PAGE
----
• The Pink Elephant Lady

What's wrong with 'fragrance'? What's a 'natural' fragrance?



Take a look at the label on that 'green' or 'natural' product you've got on your dresser or in the bathroom. Does it have 'natural fragrance' or 'fragrance' on the label? Ask this company producing 'natural' products if they practice complete ingredient disclosure; i.e., can I find exactly what's in this product by reading the label? Company says yes? Okay. Ask them what's in the fragrance. Chances are: 1) They won't tell you because they don't have to, or 2) They have no idea. So much for complete disclosure. The FDA does not require that manufacturers list the ingredients in fragrance on the label - it's considered proprietary information.

What is a fragrance oil, and how is that different than essential oil? And what's the difference between 'fragrance' and 'natural fragrance' on a label? First of all (surprise, surprise), fragrance oils are cheaper - they also last longer and come in a greater variety of scents (think Bath & Body Works or Yankee Candle). Fragrance oils are synthesized in a lab, not extracted. 95 percent of chemicals used in synthetic fragrances are derived from petroleum and include benzene derivatives, aldehydes, toluene, and many other known toxic chemicals linked to cancer, birth defects, central nervous system disorders and allergic reactions. A 2001 study by the Environmental Protection Agency (EPA) found that synthetic fragrances were often shown to contain hormone disruptors linked to abnormal cell reproduction (https://cfpub.epa.gov/si/si_public_record_report.cfm?dirEntryId=20899. Phthalates? Yup, synthetic fragrance has that, too. Of course, I'm feeling a little less confident in what the EPA says these days...but I digress.

So what's a 'natural fragrance'? Natural fragrance oils are blends of isolates that are often derived using the same processes that are used to get essential oils (natural isolates are single odor molecules that are extracted from natural raw materials using distillation techniques). The difference is in whether you are extracting an entire compound (essential oil) or a single molecule (natural isolate).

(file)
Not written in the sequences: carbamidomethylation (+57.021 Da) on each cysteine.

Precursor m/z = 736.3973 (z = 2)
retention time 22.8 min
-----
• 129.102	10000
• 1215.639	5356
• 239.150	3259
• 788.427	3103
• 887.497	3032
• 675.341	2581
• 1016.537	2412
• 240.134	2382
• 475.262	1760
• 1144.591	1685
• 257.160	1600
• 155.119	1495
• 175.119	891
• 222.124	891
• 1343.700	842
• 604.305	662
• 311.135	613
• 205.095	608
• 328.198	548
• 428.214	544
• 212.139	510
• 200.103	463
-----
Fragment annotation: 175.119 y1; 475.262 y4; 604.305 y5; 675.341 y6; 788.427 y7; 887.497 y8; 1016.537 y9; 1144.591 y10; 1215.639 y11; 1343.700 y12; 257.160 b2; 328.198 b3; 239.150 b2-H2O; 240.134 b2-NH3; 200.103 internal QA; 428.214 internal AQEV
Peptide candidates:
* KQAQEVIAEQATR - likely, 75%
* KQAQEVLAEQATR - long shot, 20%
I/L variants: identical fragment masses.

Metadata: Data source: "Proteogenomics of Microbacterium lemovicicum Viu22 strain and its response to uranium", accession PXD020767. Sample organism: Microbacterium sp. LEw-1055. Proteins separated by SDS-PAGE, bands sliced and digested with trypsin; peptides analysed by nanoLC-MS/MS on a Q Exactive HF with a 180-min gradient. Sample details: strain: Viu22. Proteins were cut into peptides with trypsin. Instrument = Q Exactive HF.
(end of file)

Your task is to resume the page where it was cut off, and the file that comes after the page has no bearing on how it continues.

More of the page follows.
It gets more complicated - some 'natural isolates' are not truly natural, but are sold as such. What's an unnatural isolate, even if it comes from a natural plant or fruit of a plant? Maybe when it comes from a microbe, and/or when it has to undergo numerous laboratory processes when it is tortuously put through a series of chemical procedures to produce the isolate.

Both Target's Method brand and Mrs. Meyer's Clean Day (now owned by S.C. Johnson & Sons) contain undisclosed 'fragrance' ingredients and methylisothiazolinone - learn more about this class of chemicals by clicking below.


There are different ways of extracting essential oils - for example, steam distillation and cold pressing. Solvent extraction involves the use of solvents such as petroleum ether, methanol, ethanol, or hexane (generally not things I want on my skin). Ask about the distillation method before you purchase an essential oil.

What is an 'absolute'? Read labels carefully - make sure that bottle of 'essential oil' you purchased on Amazon is not just mislabeled absolute. Alcohol helps extract the aromatic principle in an absolute. Companies selling essential oils should clarify whether the product you are purchasing is an essential oil or absolute. This information should be on the label and in the product catalog.

After the solvent extraction process has been completed, absolutes will have an extremely low concentration of solvent residue, approximately 5 to 10ppm (parts per million). The current European Union standards are for less than 10 parts per million solvent residues in a finished absolute.7 However, even with such a potentially small residue (less than .0001%), many aromatherapists disagree with the use of absolutes for individuals with a compromised immune system due to the potential effect of the residual solvent.

We no longer use 'natural fragrance oils' in our products; we've phased them out. Why? Not because I'm convinced they're dangerous - I'm not entirely sure because I'm not told what's in them. Many companies sell 'natural fragrance oils' to personal care product manufacturers - watermelon, cucumber, cotton blossom - the selection is endless. But all it says on the bottle is 'natural cucumber fragrance oil'. I cannot assure my customers of complete ingredient disclosure if I can't tell you what's in the fragrance oil, whether it's natural or not. I'd love to be able to sell cotton blossom and plumeria - but doing so doesn't align with our pledge of complete disclosure.

But, here's the rub - people with multiple chemical sensitivities have trouble with essential oils, too - they're often just as irritating as fragrance oils for people with MCS. Solvents can remain in some essential oils (be sure you trust your manufacturer), and essential oils ARE chemicals (contrary to the pitch of that MLM oil sales consultant telling you how you can live your life 'chemical free' with oils). Take a look at the chart below - SO SCARY! CHEMICALS IN FLOWERS! (wink, wink)


If you have multiple chemical sensitivities, let us know! We'd be happy to create completely fragrance-free, scent-free products just for you. We don't keep secrets- you'll always know exactly what's in the product you're buying! Synthetic ingredients aren't inherently bad - but when it comes to fragrance, that's usually the case!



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